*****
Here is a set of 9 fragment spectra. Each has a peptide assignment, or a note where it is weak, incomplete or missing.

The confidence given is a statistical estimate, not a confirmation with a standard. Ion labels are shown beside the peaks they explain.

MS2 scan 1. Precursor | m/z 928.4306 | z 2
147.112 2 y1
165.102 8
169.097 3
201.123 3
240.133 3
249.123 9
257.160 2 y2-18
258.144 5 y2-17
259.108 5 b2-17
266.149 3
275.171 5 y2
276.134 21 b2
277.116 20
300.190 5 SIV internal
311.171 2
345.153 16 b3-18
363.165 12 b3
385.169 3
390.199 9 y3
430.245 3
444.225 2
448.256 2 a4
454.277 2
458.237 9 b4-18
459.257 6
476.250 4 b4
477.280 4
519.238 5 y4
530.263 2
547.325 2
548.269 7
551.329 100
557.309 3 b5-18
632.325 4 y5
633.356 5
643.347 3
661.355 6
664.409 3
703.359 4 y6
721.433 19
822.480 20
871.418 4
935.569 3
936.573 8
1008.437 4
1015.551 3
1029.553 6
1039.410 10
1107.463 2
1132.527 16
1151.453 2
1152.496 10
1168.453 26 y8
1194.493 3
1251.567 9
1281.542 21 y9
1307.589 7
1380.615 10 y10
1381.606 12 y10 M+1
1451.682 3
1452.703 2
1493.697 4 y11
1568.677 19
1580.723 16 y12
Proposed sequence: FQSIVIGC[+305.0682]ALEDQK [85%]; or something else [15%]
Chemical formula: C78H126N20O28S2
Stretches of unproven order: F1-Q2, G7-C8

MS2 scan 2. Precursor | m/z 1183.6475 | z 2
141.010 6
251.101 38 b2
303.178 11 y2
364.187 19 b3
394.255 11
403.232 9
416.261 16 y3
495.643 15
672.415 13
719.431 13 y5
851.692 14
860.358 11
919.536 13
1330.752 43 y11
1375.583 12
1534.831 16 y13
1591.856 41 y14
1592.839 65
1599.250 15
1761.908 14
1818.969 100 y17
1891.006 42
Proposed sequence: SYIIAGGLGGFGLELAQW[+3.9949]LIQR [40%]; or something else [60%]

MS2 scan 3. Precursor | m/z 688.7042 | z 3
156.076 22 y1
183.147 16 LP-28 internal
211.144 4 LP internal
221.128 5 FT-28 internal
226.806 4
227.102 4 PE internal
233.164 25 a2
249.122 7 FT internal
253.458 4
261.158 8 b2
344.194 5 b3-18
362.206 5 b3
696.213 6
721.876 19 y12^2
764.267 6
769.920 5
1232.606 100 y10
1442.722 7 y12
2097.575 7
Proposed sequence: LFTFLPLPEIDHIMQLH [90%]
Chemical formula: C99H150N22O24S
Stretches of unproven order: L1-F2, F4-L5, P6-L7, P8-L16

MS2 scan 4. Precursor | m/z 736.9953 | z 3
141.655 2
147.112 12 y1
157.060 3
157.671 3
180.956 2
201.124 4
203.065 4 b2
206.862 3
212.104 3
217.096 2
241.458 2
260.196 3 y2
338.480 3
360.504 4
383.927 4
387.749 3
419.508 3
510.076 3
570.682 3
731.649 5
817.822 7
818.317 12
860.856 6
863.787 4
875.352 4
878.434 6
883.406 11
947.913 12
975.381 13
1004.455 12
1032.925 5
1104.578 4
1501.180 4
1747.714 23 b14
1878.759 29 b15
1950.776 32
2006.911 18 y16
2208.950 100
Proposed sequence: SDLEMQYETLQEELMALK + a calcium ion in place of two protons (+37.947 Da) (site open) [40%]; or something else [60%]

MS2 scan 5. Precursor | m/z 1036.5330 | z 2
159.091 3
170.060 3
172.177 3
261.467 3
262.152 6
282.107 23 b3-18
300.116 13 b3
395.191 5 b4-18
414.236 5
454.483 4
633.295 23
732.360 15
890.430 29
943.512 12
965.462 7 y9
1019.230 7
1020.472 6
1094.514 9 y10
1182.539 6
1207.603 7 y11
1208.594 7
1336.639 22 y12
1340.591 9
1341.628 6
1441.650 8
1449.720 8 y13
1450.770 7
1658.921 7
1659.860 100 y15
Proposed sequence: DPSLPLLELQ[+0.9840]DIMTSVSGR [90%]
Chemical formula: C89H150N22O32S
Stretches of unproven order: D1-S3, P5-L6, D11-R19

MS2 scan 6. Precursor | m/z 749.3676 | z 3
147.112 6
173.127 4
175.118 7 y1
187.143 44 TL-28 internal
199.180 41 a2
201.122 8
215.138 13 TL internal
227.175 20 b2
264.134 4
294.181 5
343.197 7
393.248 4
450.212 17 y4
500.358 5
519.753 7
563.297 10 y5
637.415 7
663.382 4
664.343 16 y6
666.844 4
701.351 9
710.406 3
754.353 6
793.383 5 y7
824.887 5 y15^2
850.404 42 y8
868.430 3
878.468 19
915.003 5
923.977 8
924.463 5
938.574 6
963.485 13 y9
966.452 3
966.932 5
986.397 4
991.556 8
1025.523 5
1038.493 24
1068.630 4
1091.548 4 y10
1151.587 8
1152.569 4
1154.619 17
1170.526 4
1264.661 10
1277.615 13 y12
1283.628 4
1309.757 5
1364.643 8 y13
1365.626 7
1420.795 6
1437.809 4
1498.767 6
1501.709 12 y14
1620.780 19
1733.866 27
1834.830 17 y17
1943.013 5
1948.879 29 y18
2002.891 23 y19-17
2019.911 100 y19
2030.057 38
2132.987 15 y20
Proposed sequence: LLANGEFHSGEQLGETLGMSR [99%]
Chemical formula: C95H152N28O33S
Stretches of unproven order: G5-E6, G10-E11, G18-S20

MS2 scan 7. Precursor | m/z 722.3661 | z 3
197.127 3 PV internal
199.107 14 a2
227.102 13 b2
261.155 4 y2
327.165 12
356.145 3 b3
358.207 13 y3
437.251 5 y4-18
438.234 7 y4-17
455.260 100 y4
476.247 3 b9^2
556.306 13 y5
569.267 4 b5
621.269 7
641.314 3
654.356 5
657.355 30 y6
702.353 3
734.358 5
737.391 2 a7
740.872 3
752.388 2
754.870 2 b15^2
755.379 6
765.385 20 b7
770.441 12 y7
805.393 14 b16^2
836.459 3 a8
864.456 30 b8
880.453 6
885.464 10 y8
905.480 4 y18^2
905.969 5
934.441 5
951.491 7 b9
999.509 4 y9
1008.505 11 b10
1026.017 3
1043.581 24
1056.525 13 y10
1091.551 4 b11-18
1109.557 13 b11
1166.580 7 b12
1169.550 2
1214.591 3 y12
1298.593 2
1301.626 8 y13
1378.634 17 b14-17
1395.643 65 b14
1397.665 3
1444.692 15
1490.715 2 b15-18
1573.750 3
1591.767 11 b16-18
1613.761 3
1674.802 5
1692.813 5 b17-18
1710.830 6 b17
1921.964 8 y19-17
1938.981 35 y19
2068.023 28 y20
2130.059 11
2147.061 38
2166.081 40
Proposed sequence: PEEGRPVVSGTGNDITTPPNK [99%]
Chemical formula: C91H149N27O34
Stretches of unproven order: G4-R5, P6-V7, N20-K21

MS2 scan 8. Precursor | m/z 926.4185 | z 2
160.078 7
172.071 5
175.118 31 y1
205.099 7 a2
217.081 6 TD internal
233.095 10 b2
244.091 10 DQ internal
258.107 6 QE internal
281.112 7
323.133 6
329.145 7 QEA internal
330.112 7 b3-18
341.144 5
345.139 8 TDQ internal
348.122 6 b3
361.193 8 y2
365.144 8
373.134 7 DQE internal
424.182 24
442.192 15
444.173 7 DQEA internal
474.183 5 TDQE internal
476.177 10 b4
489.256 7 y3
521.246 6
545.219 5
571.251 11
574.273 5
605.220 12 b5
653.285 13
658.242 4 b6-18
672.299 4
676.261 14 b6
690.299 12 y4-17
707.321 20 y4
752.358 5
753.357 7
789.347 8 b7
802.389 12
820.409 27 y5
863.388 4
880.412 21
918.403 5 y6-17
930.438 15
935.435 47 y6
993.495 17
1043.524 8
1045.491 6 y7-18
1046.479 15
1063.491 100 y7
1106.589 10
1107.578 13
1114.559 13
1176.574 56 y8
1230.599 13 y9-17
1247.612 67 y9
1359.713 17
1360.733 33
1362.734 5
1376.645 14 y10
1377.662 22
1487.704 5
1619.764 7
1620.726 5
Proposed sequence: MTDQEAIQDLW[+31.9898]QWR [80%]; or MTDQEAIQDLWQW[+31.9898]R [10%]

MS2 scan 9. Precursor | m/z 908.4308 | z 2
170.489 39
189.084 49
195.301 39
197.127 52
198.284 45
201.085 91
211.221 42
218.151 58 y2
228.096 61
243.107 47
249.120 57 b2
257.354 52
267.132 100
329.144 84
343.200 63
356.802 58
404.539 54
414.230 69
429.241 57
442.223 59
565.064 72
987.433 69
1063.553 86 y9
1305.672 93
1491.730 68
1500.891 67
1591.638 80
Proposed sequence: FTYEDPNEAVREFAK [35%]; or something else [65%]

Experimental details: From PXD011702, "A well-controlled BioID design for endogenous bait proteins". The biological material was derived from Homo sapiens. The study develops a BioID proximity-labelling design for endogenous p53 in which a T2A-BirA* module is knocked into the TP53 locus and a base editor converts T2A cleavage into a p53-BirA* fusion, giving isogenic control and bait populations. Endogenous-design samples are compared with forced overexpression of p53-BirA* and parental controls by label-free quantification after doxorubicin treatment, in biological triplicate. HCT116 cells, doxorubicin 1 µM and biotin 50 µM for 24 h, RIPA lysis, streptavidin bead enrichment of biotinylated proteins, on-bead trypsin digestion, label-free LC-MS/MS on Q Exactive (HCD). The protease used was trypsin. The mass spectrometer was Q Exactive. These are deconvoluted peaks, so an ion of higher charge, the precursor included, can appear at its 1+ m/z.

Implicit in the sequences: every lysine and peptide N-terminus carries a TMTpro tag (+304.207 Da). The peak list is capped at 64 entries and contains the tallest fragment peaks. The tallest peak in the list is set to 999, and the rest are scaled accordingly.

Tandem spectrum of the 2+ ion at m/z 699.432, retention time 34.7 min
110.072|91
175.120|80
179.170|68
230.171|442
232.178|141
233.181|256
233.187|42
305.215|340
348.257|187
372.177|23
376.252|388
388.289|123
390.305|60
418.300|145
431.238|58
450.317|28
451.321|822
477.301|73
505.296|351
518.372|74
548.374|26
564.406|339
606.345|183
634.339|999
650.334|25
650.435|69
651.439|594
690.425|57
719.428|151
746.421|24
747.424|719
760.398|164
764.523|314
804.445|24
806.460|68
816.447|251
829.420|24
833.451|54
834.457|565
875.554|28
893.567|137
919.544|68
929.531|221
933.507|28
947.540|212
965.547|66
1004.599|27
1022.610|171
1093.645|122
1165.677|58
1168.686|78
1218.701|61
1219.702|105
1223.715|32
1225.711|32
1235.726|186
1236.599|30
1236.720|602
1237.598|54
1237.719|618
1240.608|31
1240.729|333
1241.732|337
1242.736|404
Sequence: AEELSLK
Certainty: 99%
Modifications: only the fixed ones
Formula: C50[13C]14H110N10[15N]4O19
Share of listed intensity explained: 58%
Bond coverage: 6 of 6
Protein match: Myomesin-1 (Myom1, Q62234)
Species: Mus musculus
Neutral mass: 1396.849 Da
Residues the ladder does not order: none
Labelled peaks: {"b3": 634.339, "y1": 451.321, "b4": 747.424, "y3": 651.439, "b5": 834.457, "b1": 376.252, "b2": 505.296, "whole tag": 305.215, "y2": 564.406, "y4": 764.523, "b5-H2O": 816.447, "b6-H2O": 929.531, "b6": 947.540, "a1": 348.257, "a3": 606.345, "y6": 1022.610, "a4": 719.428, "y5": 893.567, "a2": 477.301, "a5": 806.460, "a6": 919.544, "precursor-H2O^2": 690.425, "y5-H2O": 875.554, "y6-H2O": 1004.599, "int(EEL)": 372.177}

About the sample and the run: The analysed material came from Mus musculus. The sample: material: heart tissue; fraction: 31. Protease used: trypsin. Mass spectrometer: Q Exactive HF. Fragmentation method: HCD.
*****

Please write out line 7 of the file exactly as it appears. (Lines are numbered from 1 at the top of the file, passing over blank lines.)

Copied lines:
201.123 3